For those who just came to the sport since the year 2000, it may be impossible to conceive how Simon Lessing once bestrode the world of triathlon like a Colossus. From the time he won the South African National Championship in 1988 at age 18, through his International Triathlon Union Olympic distance world championships in 1992, 1995, 1996 and 1998, his ITU long course world championship in 1996, his wins at big non drafting classics at Chicago and Alcatraz, his domination of the French Iron Tour, victories at the 1994 and 1996 Goodwill Games, and triumphs at an indoor race in Bourdeaux and a super sprint in Koblenz, plus a still-standing course record Ironman debut at Lake Placid, up to a flash of greatness in July 2008 in which he broke his own course record at Boulder Peak – Simon Lessing was the perfect illustration for an encyclopedia entry on excellence, triathlon version.
And yet, at the tender age of 37, his 23 years in his demanding sport have spoken these words to the tall, regal exemplar of high standards, unrelenting discipline and a white hot competitive will.
Lessing will tee it up one more time at the Austin 70.3 race this weekend, and then make occasional appearances at short course races that pique his interest. No more the role of full-time, prideful, excellence-obsessed professional.
After thousands of miles of fierce unforgiving workouts, many against fellow hard miles legends like Brad Beven, Lessing’s body slowly but inevitably bent. A major back operation in 2006 came weeks after a miraculous, considering his painful injuries, second place in the inaugural Ironman 70.3 world championship in Clearwater. His own doctor said Lessing’s chronic spinal disc herniation, a narrowing of the spinal canal, led to a locked up hip complex, shooting pains in his leg with a 40 percent leg strength imbalance, and “hamstrings as stiff as steel rods.”
After that operation and rehab Lessing was cured of the back pain. but years of adapting to the aches led to new issues -- an Achilles problem, a hamstring issue, shin splints, and then an elusive-to-cure knee. No longer able to put in the high quality hard miles, Lessing’s place in the rarefied air at the top of the podiums was no longer assured.
Years of missing his beautiful young daughters' swim meets and Brownie campouts as he lay wiped out on the couch after another day brutalizing himself in rugged swim, bike and run workouts finally spoke to him.
“For me it is time to move on,” said Lessing. “I have to face reality that I won’t do triathlon professionally for the rest of my life. I will still obviously be involved in other aspects of the sport. But I will look at triathlon from other perspectives. I will surround myself with other projects and I will enjoy setting new goals.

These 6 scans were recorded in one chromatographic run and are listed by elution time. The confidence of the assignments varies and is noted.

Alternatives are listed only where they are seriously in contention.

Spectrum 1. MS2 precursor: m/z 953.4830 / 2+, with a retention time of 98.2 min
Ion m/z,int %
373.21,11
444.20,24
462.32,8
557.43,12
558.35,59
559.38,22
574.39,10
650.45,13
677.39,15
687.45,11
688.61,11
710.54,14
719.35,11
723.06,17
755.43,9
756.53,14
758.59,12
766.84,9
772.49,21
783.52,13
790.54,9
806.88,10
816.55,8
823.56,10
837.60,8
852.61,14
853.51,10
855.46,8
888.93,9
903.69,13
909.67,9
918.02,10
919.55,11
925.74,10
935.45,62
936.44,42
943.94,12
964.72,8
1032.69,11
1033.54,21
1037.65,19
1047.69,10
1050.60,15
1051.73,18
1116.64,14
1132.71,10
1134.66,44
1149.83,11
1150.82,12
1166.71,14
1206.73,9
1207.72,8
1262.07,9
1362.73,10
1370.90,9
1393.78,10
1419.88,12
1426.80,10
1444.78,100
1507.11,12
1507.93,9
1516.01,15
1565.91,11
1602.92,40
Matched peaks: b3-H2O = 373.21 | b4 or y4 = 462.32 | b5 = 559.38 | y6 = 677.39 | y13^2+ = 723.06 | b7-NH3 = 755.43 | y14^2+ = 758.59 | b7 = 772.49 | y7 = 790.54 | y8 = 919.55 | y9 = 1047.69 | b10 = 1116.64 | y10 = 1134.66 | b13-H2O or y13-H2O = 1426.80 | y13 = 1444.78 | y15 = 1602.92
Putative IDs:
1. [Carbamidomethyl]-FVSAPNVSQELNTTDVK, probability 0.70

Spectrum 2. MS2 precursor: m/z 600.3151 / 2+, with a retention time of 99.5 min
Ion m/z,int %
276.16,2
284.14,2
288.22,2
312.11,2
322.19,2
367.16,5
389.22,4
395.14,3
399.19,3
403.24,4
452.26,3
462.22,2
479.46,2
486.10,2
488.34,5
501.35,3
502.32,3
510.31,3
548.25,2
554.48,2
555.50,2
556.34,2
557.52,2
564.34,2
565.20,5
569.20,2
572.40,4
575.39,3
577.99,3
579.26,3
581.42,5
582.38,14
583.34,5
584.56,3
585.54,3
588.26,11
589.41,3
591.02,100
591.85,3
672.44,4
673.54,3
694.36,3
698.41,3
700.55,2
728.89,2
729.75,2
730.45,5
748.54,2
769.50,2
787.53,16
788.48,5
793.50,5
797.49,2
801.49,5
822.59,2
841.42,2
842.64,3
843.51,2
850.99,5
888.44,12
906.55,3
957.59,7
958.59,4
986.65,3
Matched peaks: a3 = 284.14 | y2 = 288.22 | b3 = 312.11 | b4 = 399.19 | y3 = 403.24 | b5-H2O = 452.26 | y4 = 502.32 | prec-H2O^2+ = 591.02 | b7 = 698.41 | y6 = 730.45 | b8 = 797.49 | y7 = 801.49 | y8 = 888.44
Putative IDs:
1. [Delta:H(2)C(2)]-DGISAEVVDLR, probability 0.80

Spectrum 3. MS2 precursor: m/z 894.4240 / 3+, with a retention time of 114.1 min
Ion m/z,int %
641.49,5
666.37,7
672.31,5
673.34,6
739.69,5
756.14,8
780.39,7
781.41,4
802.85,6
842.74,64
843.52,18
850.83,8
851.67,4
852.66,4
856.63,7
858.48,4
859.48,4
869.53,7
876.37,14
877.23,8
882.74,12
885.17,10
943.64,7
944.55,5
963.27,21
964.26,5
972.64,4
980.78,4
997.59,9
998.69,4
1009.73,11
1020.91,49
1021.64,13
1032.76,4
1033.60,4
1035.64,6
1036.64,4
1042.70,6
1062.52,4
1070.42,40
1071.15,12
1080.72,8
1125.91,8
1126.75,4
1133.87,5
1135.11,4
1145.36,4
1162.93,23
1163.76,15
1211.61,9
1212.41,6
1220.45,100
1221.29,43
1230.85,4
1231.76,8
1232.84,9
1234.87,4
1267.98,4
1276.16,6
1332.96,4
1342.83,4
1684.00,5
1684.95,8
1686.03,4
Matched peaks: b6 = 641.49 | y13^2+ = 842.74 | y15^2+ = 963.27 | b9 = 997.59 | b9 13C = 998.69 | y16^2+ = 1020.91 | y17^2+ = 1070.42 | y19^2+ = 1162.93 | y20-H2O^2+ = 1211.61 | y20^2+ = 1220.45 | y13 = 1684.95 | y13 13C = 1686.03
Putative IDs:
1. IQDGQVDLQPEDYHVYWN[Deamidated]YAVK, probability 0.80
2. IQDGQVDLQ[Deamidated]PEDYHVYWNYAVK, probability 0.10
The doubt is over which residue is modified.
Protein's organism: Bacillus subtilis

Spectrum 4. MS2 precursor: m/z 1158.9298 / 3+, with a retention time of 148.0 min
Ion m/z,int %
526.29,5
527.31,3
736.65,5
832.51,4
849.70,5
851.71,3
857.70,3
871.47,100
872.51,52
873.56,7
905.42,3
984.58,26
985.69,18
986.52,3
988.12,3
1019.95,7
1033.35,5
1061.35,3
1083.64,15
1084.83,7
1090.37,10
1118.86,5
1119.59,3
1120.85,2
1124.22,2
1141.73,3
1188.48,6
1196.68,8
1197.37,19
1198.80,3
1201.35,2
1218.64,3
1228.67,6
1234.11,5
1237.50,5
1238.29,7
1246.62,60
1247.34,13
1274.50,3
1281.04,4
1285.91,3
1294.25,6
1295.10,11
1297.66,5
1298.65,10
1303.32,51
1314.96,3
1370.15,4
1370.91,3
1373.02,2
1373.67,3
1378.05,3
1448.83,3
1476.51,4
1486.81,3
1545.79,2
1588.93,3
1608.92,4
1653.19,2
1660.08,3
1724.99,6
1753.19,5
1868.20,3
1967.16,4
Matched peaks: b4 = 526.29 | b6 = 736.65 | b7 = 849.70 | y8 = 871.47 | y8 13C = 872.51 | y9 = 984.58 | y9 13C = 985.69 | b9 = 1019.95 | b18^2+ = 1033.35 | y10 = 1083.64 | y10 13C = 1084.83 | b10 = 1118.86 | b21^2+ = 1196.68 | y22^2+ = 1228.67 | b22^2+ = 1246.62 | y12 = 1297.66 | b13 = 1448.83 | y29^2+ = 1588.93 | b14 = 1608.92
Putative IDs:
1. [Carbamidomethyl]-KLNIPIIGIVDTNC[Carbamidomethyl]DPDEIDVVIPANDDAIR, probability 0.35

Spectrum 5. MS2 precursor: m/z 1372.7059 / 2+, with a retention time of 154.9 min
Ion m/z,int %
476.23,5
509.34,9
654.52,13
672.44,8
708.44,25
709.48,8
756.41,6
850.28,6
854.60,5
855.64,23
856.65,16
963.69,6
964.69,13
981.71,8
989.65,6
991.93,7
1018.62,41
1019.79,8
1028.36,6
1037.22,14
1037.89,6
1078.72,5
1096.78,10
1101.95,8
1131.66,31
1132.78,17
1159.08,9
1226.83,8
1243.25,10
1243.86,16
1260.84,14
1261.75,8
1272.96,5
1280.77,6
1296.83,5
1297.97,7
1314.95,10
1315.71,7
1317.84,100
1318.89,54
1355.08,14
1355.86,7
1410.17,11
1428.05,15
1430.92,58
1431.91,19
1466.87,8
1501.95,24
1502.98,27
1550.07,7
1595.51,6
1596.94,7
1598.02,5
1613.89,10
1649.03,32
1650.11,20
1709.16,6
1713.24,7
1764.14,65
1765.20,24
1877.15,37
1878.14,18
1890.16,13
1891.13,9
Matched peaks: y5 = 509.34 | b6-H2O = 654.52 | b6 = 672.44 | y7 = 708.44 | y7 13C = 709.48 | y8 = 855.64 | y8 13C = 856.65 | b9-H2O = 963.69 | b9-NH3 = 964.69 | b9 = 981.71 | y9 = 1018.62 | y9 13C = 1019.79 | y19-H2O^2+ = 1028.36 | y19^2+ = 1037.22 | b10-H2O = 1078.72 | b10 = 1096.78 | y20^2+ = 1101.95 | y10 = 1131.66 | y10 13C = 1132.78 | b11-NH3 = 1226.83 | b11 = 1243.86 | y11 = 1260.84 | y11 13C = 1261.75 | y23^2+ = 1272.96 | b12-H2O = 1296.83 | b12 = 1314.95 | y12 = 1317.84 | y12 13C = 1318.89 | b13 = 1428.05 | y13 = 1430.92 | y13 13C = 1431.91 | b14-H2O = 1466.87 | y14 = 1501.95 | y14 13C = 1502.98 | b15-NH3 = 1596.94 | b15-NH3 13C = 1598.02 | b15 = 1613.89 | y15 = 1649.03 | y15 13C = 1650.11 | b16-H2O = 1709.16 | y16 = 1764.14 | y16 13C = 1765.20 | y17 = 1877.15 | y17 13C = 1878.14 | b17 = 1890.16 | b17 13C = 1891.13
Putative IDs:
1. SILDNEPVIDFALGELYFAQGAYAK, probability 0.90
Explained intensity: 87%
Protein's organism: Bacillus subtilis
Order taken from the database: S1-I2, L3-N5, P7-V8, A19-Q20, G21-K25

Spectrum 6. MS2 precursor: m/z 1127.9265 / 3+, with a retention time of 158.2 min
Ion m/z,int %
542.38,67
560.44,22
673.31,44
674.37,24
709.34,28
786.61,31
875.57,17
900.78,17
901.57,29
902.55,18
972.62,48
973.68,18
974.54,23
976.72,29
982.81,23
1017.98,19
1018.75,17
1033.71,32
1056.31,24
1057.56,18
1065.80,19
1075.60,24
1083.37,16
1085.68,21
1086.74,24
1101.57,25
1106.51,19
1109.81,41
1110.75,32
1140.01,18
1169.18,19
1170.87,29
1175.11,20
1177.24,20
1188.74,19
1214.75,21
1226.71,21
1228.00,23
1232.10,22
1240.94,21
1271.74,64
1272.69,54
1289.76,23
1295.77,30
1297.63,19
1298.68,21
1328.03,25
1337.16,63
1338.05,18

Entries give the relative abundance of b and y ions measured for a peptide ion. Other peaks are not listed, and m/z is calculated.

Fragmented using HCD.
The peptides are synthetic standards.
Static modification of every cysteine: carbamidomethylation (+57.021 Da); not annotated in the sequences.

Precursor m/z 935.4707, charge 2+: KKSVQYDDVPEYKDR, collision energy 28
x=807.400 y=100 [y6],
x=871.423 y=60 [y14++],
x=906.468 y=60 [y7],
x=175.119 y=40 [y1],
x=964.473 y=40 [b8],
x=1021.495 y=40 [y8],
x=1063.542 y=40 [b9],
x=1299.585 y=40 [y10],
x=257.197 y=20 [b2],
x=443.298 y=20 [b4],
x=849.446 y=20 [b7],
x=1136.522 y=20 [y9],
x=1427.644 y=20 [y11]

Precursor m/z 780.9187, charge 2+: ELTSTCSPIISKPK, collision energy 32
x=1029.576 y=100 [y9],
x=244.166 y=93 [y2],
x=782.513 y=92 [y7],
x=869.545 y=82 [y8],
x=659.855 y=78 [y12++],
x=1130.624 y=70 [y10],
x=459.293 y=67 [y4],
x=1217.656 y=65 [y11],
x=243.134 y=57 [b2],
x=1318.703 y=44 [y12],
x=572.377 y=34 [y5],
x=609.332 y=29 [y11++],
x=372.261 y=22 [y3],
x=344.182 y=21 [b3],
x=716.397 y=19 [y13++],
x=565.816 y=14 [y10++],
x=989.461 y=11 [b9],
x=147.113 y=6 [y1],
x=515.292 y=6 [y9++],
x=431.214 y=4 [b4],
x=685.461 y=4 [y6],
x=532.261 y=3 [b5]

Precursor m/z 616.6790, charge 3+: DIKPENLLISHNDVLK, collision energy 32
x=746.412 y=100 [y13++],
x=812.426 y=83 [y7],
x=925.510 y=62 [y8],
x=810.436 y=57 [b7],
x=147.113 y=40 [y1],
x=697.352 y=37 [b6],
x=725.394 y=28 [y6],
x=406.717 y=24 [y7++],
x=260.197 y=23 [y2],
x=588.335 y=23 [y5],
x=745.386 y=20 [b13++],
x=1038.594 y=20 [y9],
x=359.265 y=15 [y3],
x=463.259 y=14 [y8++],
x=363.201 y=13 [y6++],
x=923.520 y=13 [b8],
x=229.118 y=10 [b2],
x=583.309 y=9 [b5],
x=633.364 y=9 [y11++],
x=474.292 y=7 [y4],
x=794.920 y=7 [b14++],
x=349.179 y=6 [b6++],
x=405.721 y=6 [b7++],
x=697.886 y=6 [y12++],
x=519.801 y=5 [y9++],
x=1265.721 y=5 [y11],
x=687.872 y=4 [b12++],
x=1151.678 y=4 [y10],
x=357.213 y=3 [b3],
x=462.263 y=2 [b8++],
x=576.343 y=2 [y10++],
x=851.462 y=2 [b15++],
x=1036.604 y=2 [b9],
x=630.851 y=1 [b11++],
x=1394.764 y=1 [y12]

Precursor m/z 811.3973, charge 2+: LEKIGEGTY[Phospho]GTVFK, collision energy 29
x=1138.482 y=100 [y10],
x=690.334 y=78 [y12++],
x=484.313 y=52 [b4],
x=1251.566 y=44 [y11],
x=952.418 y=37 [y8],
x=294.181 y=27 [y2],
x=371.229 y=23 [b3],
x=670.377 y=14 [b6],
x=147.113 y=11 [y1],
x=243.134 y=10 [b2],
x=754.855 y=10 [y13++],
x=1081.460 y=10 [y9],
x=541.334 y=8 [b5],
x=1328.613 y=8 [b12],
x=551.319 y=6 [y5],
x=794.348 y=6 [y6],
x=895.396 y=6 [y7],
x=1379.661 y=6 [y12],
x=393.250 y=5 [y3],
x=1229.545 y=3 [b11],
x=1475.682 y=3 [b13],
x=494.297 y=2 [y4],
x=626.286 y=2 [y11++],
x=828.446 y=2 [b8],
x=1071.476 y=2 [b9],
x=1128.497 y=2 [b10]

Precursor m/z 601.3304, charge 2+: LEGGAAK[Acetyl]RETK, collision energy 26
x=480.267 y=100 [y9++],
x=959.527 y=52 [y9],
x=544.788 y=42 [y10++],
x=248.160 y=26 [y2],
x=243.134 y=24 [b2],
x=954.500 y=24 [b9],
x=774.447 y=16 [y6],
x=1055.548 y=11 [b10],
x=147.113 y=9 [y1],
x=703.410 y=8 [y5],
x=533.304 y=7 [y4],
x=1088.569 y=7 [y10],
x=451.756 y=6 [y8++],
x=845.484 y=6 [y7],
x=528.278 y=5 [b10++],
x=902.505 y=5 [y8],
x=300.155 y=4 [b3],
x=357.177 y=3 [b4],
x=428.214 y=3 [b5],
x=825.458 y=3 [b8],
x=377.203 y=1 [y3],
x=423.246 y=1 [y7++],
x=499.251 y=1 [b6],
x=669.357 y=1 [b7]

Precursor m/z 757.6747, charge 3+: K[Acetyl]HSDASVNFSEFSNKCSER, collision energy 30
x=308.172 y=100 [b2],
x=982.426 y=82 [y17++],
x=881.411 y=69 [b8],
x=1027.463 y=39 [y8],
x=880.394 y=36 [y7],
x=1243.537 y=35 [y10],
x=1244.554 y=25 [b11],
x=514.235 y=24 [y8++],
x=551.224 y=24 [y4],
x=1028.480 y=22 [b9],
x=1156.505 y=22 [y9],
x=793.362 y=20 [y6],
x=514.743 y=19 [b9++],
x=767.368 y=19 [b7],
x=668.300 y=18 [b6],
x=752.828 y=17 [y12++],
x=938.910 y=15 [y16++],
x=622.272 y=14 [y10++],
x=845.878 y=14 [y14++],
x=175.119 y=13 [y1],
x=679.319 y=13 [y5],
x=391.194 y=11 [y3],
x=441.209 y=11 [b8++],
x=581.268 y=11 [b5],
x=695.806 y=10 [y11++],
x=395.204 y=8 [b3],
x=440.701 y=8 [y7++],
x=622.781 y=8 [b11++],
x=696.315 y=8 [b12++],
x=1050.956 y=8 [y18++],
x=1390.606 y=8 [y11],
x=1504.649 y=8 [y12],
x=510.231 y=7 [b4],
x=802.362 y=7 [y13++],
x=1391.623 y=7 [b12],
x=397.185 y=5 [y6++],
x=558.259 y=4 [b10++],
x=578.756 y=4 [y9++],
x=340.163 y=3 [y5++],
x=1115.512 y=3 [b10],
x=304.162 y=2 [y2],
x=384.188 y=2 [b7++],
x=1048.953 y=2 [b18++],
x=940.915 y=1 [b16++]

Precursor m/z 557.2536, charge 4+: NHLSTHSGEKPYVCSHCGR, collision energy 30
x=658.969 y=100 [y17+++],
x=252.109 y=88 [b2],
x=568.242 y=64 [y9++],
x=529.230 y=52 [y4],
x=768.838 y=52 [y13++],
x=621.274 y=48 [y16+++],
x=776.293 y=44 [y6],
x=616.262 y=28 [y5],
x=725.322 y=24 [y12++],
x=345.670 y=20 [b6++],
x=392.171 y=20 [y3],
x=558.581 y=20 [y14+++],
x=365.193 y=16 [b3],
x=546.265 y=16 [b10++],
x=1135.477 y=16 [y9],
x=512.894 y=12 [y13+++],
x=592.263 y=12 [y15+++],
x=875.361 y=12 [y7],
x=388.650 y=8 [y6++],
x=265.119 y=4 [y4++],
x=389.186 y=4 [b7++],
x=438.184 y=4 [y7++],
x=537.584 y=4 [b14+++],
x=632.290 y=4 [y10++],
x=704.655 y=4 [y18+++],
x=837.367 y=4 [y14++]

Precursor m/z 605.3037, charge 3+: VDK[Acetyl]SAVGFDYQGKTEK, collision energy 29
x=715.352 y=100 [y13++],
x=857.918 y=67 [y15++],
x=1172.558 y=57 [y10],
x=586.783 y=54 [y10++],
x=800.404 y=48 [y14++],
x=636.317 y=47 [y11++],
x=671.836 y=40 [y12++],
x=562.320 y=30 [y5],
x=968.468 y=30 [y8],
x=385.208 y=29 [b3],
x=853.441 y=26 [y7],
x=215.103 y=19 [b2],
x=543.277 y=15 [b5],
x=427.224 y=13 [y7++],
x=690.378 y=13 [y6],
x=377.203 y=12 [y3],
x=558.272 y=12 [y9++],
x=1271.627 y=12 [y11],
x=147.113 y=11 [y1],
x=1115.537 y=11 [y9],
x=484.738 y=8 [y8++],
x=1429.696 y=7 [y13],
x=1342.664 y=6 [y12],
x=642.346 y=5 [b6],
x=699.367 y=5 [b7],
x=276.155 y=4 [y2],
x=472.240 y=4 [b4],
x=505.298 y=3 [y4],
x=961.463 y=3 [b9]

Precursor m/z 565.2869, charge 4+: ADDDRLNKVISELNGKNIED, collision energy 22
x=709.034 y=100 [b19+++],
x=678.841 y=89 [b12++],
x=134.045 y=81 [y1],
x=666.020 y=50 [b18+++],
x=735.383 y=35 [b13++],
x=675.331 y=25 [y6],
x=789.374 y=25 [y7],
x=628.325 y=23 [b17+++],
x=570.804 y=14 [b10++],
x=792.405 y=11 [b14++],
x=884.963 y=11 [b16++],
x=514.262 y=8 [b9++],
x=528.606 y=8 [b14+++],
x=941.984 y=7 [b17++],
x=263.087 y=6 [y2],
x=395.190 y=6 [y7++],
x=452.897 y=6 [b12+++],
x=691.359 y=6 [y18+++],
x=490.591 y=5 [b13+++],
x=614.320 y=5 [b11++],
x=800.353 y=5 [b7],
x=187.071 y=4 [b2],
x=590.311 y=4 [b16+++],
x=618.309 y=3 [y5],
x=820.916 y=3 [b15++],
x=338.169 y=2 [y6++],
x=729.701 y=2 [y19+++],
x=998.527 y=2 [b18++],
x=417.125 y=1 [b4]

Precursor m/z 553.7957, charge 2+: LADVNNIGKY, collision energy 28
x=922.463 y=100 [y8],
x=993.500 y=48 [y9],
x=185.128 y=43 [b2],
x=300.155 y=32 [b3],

Lessing plans to maintain and grow his Boulder Coaching business from his home base in Colorado. He will also continue in his role as a spokesperson for Athletes for a Cure, and Boulder-based CEO Challenges. In 2009, Lessing will co-host the CEO Triathlon Challenge, encouraging CEOs who have a desire to compete in triathlon to take the step from the corner office to the race course.
In his long career filled with athletic success, Lessing showed his character most clearly in the rare difficult times – his shocking loss in the last meters at the 1999 ITU World Championship, his deeply disappointing 9th place finish at the inaugural Olympic Triathlon in 2000, and at his meltdown DNF at his big try at Kona in 2004. On each occasion, Lessing made no excuses, saluted the winners and, ever the stoic, licked his wounds in private.
On the eve of his last battle as a professional, Lessing reflected on his remarkable career and life.
ST: How did you know when to retire?
Simon: Old age (chuckles). For the last two years I haven’t been able to train the way I’d like. I’ve had one injury issue after the next. To a certain extent my body says I've had enough. I’ve been torturing myself the last 23 years and there comes a time even if the mind says I want to do this, the body says I need a break.
ST: You’re racing pretty well – you broke your own race record at Boulder Peak?
Simon: The other factor: I am tired of the monotony of doing the same thing year after year. I never took a break. In hindsight maybe I needed that. I'm going to be 38 in February and I am not getting any younger. The guys I'm racing now are 15-18 years younger and are extremely motivated. They are living for one thing alone – to do the best they could on the triathlon stage. I’m very familiar with that mindset.
ST: You’ve been living the dream for 23 years. Why did you want to step out from the well-paying bubble?